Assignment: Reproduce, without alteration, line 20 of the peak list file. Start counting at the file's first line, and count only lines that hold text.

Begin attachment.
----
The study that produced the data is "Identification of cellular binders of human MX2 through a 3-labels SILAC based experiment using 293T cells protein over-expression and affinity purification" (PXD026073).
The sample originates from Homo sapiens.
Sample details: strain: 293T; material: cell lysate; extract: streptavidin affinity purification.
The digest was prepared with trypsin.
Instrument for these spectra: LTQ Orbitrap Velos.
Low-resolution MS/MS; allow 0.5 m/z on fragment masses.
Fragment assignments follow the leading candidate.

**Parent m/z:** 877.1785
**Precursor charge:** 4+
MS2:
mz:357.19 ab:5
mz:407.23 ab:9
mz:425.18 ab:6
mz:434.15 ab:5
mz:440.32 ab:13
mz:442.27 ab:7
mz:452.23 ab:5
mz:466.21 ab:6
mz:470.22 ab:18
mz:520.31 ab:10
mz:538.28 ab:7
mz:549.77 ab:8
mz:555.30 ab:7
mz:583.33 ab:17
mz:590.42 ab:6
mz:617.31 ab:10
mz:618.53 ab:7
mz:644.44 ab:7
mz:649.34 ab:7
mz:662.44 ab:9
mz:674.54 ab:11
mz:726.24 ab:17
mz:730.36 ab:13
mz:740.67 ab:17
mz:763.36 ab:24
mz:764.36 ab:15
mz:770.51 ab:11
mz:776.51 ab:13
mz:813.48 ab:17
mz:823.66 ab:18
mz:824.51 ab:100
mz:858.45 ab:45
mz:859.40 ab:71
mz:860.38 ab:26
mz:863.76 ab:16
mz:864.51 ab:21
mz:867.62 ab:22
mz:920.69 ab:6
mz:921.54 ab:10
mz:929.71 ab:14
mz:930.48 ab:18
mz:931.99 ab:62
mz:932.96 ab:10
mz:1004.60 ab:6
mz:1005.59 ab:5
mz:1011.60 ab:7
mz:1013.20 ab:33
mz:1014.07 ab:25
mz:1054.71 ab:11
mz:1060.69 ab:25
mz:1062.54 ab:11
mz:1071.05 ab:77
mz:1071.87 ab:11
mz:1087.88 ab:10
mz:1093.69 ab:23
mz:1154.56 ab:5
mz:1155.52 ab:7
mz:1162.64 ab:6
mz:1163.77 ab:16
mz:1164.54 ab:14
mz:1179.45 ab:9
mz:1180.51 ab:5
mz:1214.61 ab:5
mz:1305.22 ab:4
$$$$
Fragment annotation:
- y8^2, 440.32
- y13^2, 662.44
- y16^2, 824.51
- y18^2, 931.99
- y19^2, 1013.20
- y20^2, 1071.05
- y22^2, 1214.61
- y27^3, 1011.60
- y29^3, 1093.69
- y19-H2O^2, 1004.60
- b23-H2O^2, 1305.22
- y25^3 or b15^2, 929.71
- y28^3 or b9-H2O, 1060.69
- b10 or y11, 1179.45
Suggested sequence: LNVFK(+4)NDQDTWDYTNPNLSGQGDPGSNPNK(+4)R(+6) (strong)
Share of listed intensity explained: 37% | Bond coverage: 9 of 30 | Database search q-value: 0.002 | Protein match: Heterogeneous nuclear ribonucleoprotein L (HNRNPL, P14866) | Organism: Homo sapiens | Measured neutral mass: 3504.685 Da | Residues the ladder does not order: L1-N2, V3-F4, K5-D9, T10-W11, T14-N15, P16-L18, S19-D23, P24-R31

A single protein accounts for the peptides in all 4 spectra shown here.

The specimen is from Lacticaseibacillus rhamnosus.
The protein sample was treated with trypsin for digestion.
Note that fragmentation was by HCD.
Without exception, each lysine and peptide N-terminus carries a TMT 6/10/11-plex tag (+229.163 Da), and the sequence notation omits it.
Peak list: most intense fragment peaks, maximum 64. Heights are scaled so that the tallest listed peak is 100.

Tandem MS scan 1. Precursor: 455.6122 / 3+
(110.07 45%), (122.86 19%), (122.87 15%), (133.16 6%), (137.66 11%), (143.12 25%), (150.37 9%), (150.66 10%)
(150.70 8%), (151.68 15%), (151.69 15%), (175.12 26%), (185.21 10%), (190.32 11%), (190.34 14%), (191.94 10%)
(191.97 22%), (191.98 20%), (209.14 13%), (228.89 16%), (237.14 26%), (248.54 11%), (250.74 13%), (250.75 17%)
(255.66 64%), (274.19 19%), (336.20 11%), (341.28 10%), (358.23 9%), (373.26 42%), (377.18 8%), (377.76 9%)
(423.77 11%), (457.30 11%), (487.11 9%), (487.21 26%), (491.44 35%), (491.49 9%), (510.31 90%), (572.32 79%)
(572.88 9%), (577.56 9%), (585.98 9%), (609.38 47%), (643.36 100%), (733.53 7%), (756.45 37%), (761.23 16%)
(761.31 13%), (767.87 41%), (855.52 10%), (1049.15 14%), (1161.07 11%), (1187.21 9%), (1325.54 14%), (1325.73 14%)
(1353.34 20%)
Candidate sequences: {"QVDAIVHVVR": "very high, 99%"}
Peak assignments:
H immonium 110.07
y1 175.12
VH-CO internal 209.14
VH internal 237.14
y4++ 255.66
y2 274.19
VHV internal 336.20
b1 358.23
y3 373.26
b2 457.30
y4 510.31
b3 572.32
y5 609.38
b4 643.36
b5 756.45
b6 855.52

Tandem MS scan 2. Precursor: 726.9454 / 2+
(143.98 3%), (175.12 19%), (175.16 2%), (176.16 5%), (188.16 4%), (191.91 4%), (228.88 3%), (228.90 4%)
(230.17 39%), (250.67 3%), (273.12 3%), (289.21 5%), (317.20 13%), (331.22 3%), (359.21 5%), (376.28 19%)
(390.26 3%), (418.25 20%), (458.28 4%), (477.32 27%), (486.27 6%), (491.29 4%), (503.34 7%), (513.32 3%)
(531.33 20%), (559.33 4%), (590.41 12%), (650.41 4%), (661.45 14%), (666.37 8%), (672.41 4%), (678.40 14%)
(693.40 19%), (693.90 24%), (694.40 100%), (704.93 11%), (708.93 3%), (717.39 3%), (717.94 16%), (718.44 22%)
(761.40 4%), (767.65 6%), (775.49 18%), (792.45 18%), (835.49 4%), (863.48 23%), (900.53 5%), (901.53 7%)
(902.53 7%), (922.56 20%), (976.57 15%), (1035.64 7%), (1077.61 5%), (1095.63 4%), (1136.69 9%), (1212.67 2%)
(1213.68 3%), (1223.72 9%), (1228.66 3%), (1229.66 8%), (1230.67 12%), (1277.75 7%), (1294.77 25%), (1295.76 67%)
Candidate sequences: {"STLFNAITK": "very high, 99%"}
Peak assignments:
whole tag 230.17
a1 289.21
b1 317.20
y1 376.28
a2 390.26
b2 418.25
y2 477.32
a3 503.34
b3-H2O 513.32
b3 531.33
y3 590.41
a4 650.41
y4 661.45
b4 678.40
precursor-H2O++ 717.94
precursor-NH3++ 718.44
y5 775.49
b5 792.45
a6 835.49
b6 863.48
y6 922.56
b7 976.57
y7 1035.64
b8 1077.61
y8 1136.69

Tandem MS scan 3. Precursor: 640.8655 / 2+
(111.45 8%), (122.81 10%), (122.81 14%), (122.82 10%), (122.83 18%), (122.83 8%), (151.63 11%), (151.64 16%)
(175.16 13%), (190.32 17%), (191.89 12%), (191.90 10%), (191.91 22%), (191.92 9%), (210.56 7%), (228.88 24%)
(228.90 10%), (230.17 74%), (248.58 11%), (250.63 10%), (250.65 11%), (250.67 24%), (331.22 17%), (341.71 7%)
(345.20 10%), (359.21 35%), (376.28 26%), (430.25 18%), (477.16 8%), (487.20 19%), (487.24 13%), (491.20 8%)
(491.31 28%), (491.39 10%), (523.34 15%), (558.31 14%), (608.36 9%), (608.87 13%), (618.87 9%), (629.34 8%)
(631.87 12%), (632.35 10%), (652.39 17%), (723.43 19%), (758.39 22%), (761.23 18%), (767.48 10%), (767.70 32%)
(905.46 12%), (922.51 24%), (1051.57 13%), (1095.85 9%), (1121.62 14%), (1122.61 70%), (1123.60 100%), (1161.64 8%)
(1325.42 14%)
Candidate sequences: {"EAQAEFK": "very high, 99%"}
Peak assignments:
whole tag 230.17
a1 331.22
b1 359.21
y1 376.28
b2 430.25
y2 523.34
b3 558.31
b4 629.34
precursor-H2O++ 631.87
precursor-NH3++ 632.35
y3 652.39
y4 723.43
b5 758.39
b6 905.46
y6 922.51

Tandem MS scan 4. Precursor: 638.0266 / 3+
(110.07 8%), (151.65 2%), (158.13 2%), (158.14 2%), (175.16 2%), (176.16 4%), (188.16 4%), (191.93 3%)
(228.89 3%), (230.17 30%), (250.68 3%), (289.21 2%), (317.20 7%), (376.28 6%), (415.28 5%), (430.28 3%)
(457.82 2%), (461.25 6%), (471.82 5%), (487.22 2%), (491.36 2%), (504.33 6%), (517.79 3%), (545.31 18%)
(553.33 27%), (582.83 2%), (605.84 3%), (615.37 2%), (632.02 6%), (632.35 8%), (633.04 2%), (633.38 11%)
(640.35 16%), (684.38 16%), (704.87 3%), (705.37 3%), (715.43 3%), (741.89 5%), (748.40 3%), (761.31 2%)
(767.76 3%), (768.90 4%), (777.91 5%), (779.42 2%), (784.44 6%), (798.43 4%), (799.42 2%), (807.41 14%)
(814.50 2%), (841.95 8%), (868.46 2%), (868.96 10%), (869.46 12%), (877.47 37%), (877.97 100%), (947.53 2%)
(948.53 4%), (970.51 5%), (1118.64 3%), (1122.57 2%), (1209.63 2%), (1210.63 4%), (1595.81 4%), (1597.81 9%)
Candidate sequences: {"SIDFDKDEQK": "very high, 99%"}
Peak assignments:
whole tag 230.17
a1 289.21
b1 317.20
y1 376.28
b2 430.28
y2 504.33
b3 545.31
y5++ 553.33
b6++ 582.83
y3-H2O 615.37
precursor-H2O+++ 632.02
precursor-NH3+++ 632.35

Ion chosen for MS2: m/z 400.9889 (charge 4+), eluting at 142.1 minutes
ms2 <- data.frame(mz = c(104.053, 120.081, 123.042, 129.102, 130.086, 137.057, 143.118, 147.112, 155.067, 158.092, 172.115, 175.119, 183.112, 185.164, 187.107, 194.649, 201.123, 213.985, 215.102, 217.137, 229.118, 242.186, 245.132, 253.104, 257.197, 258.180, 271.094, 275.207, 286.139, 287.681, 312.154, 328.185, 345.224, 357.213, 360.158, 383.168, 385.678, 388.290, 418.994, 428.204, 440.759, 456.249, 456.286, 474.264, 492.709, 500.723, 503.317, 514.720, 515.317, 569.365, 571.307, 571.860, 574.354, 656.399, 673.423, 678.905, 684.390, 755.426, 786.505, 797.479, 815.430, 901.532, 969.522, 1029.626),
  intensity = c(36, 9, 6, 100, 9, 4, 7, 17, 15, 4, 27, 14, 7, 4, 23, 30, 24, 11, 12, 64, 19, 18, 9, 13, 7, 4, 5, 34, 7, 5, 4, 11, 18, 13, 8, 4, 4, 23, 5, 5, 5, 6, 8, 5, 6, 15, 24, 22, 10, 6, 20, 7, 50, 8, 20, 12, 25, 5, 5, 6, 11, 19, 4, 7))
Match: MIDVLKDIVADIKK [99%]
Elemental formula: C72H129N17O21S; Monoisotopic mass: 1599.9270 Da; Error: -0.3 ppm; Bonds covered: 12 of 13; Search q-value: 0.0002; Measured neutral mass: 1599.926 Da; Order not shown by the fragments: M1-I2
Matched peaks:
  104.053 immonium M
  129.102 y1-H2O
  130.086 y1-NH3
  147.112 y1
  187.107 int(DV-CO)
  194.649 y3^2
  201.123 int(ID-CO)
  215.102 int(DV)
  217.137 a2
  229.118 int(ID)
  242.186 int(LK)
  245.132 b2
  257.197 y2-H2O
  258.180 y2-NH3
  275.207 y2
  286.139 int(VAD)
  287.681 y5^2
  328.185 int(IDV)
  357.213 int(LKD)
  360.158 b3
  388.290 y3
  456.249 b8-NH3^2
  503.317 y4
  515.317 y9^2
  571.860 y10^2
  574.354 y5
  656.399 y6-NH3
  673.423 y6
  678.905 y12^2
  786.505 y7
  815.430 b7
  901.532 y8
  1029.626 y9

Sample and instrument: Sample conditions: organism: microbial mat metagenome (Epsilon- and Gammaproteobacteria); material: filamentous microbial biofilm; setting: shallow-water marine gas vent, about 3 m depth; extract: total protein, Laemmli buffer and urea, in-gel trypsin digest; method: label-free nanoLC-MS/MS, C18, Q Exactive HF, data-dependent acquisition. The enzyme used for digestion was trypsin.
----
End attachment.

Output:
mz:520.31 ab:10